Friday, 19 August 2016

Roads from Harassment to Hope: 'Caramel Hearts' by ER Murray

Although Caramel Hearts is about a girl trying to cope with her mother’s alcohol addiction, there are plenty of other relevant issues weaved into the story; friendship, sibling relationships, first love, taking responsibility, making wrong choices, absent fathers and bullying. I wanted anyone who has experienced any of the issues that Liv and her friends/family go through to have all the feels; that the story felt real was my number one priority. 

I decided to touch upon bullying because it is a very real issue for teens – and it’s something that has far-reaching consequences for the victims in their future. In addition, the bystanders and loved ones who don’t know how to deal with or stop the bullying are affected too, with lifelong repercussions in many cases.

How exactly do you get a bully off your back? How do you protect someone else that’s being targeted? Is fighting back, or ignoring, the correct route to take? Do you tell someone in authority, or perhaps a friend or family member, or do you pretend it’s not happening? Every possible action and inaction can have such huge consequences, with the potential to make matters worse. Bullying creates anger, resentment, helplessness, and in some cases, the cycle is repeated.

Bullying comes in many forms and can be difficult to detect or prove, which makes it even harder for the victim to fight back. There’s group bullying that can be openly violent, but then there’s also friendship switches, backbiting and bitching, forced isolation, verbal cruelty and peer pressure – all equally damaging. There are also bullies who target alone, sometimes openly and sometimes secretively; they can seem really nice to the rest of the word, except for their victim, increasing the victim’s isolation. Cyber-bullying is another huge issue, both open and private – and with our increasing reliance on social media, this means it can be difficult to escape the attentions of a bully, even in solitude or the safety of home.

It is during our teenage years that we form our opinions and personalities, and so it’s no surprise that it’s a really difficult time to navigate. As teens, we feel adult enough for more freedom and responsibilities, and yet, people aren’t quite ready to listen to us – we don’t really have a voice, or at least one that is taken seriously – and this leads to all kinds of frustration and emotional anxiety. And as if these times aren’t difficult enough, when you add bullying into the mix, it’s a whole new level of awful.

In Caramel Hearts, the main character, Liv, is initially confronted with the problem of seeing one of her old friends turn against another; Liv’s best friend Sarah becomes the target of Maddy ‘Mad Dog’ Delaney’s bullying and Liv tries to help the best she can in her way. Later, when Liv becomes a victim, we see a shift in her understanding of bullying, of its consequences and how it feels.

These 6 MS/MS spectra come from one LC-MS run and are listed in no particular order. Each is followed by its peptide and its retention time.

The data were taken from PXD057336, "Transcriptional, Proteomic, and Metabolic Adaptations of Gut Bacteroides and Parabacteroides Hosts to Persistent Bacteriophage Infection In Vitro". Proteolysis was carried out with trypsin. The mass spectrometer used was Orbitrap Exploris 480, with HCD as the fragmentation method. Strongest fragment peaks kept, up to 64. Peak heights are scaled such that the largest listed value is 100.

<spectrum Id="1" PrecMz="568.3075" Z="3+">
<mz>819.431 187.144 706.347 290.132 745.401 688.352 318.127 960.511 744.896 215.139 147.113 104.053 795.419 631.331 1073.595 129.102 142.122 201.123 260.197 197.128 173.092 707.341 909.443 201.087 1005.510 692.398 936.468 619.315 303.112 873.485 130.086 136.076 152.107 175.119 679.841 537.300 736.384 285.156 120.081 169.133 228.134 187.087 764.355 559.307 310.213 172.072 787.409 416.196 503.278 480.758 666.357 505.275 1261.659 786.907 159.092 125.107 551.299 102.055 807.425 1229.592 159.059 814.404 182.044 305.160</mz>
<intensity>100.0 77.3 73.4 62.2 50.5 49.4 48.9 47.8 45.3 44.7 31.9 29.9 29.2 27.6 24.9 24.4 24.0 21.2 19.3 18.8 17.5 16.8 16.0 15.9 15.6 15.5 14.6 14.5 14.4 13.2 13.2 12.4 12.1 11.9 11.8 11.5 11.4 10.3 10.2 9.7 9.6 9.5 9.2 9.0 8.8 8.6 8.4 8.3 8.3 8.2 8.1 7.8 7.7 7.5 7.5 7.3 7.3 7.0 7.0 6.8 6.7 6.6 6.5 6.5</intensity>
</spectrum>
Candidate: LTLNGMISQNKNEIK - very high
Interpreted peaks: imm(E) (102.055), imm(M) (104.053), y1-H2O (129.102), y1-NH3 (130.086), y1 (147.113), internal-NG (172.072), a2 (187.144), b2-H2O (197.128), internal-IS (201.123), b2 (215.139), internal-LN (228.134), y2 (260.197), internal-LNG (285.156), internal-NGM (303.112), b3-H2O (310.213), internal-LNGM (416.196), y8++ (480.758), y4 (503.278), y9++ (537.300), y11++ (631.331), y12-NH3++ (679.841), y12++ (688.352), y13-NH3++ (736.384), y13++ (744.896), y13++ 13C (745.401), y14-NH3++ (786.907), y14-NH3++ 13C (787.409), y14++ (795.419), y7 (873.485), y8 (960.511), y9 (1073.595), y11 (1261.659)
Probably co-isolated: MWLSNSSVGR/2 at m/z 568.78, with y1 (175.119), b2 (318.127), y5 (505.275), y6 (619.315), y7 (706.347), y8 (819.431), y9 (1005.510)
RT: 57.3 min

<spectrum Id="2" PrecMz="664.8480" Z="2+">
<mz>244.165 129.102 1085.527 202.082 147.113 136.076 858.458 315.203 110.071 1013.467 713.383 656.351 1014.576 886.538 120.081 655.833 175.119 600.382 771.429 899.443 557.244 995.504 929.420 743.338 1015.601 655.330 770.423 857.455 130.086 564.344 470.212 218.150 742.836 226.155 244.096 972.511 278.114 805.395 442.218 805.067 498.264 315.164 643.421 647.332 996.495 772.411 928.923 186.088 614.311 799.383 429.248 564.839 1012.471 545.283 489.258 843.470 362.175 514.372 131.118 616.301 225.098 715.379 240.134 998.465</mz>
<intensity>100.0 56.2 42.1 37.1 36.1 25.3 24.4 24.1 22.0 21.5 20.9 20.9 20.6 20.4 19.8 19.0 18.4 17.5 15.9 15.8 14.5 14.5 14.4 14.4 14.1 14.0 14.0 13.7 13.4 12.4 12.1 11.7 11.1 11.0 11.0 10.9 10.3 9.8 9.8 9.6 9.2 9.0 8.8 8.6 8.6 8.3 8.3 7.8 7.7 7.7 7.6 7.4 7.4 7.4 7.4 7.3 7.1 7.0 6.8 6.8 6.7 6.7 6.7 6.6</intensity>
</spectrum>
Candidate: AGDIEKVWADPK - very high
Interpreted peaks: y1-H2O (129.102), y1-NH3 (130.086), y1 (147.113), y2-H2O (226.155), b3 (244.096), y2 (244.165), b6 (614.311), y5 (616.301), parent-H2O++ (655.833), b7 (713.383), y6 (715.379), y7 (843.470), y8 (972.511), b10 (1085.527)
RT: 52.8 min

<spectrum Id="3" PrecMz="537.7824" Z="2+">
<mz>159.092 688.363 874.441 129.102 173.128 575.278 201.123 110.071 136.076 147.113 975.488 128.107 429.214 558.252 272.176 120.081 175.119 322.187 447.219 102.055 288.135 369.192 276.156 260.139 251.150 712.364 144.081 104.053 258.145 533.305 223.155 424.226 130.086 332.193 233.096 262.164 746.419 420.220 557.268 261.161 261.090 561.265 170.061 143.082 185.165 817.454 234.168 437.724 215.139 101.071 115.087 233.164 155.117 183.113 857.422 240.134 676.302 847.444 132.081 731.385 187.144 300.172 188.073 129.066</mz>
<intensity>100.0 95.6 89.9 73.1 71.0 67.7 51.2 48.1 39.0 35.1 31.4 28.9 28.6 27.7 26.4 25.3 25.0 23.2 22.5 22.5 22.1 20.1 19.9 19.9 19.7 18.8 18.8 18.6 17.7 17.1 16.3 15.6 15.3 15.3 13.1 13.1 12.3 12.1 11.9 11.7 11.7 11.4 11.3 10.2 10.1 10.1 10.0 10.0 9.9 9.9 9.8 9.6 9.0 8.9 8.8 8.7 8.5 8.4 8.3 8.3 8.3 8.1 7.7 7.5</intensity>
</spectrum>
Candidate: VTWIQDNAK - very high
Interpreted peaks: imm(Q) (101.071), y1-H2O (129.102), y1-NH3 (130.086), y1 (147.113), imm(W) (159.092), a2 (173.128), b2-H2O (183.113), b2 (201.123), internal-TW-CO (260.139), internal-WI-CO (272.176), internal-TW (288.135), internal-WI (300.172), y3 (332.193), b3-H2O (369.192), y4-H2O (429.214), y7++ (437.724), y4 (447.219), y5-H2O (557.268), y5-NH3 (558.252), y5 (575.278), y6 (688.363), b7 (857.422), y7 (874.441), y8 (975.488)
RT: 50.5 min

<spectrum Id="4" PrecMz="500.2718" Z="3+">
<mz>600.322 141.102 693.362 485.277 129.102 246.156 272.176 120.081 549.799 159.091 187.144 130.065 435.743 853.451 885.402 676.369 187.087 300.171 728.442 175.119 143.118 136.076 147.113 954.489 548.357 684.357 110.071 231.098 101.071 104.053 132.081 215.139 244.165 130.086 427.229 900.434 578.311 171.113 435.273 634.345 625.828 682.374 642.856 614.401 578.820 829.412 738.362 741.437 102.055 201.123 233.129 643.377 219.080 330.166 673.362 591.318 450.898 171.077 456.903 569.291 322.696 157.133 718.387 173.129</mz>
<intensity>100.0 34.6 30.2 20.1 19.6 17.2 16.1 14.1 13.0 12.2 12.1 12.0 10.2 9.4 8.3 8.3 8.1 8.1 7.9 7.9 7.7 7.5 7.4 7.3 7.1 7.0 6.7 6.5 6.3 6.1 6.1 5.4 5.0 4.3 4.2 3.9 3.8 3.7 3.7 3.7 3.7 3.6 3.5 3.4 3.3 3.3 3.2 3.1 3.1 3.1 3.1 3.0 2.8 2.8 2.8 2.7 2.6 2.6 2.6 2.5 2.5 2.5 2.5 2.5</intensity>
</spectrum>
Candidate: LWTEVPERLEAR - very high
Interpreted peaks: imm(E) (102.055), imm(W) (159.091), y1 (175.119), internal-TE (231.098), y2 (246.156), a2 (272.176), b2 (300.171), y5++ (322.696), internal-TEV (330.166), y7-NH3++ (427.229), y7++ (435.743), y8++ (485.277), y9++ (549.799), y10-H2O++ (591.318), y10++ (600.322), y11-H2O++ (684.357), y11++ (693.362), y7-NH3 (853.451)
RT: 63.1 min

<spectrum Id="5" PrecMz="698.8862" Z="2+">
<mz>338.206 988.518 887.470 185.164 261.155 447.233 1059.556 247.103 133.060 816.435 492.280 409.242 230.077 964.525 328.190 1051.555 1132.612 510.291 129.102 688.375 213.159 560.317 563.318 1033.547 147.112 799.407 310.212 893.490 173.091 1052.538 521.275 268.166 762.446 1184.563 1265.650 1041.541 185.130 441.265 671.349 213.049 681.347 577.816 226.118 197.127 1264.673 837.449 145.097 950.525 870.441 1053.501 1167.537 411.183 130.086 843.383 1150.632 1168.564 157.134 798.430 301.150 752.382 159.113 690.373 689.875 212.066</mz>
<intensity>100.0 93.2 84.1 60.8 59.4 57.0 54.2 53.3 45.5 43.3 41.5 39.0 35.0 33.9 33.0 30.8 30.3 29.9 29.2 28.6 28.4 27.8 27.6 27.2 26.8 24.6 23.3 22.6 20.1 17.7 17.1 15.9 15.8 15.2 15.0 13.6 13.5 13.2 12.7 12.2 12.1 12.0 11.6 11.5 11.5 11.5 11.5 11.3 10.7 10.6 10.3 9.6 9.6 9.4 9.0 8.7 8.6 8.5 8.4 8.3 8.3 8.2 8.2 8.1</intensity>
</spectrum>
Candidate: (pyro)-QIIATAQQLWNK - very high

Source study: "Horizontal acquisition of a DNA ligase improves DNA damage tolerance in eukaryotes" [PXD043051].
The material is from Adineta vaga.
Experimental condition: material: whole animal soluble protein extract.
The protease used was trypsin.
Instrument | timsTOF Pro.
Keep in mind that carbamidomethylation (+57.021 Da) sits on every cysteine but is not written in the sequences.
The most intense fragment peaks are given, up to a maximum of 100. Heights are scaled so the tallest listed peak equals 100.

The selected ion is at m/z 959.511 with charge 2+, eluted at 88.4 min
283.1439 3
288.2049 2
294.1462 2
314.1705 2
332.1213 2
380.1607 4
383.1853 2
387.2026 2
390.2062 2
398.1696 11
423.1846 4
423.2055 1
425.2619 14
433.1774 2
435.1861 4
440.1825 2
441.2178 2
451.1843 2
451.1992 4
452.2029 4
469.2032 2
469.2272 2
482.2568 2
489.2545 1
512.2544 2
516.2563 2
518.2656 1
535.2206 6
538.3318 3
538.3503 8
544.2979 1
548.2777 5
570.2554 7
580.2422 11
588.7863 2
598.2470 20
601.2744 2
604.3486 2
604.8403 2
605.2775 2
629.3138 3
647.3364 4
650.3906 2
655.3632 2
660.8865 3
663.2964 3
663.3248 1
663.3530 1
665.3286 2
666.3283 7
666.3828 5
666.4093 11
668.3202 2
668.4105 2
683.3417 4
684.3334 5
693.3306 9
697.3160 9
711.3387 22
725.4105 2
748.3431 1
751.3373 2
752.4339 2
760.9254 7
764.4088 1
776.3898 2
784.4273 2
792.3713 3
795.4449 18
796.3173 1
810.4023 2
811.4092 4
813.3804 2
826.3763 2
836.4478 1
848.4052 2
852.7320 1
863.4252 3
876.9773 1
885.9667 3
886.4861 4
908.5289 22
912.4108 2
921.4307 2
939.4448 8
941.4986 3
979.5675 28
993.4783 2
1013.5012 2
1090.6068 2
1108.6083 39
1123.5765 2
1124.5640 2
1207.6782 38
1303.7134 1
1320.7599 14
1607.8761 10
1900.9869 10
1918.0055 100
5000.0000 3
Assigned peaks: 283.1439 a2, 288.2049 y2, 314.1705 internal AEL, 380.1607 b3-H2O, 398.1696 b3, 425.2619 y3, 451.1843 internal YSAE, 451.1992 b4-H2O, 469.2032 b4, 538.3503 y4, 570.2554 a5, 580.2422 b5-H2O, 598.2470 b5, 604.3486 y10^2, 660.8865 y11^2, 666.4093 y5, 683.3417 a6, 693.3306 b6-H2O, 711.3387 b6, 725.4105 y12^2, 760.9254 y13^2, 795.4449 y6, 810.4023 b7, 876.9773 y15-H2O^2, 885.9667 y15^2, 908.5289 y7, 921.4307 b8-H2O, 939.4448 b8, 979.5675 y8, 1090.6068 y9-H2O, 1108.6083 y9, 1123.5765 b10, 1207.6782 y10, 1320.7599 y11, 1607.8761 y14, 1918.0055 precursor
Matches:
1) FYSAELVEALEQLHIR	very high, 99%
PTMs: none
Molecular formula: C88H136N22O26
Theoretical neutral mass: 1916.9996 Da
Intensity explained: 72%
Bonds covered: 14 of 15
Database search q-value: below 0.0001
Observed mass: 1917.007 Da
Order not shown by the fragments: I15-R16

The bully is not a nice character, but Mad Dog has a story of her own and I hope that readers can tap into that. Many factors affect people’s personalities such as poverty, life experiences, medical conditions and trauma. People are complex, rather than good or bad; they’re multi-faceted and changeable. And so, just like all the other characters, I wanted to show Mad Dog in different lights. I doubt the reader will accept Maddy’s behaviour, but I hope they can see where it stems from, and perhaps feel some sympathy.

Another important aspect of Caramel Hearts was a sense of hope. Having grown up in a family affected by addiction, and attended a school fraught with bullying, I know that in these often traumatic situations, your one true weapon is hope. Hope lets you see that life can be different to your present circumstances, that challenges can be overcome and changes can be made. Hope helps you understand that there is more to the world and that you can strive for it.

For Liv, hope lies in her friendships and in the handwritten cookbook that she discovers. The recipes provide her with a chance to be good at something; they’re a focus, but they also provide a connection to her absent mum who’s trying to deal with an alcohol addiction in a recovery centre. For Maddy, it’s a very different situation. Does she feel hope? Can she see a way out? Does she want to change? I’ll leave that for the reader to decide.

About Caramel Hearts:

Liv Bloom’s life is even more complicated than that of your average fourteen-year-old: her father walked out on the family when she was young, her mother is in a recovery centre for alcoholics, and her older sister is struggling to step into Mum’s shoes. Structured around real cake recipes, Caramel Hearts is a coming-of-age novel about love, disappointment and hope, and discovering the true value of friends and family, no matter how dysfunctional they are.

About E.R. Murray:

Elizabeth Rose Murray lives in West Cork, Ireland, with her dog Franklyn.  As well as writing, Elizabeth loves to travel and has worked bathing rescue elephants and scooping up their poo.  On her travels Elizabeth has eaten crickets, kangaroo, chicken feet, water beetles, frogs, ostrich and snake.  Elizabeth has had poetry and short fiction published in journals in both the UK and Ireland.  Her debut novel for children, The Book of Nine Lives, was chosen as the 2016 Dublin UNESCO City of Literature Citywide Read for Children. You can contact Elizabeth via her website, Twitter @ERMurray, instagram and Facebook.

Buy Caramel Hearts on Foyles anWaterstones.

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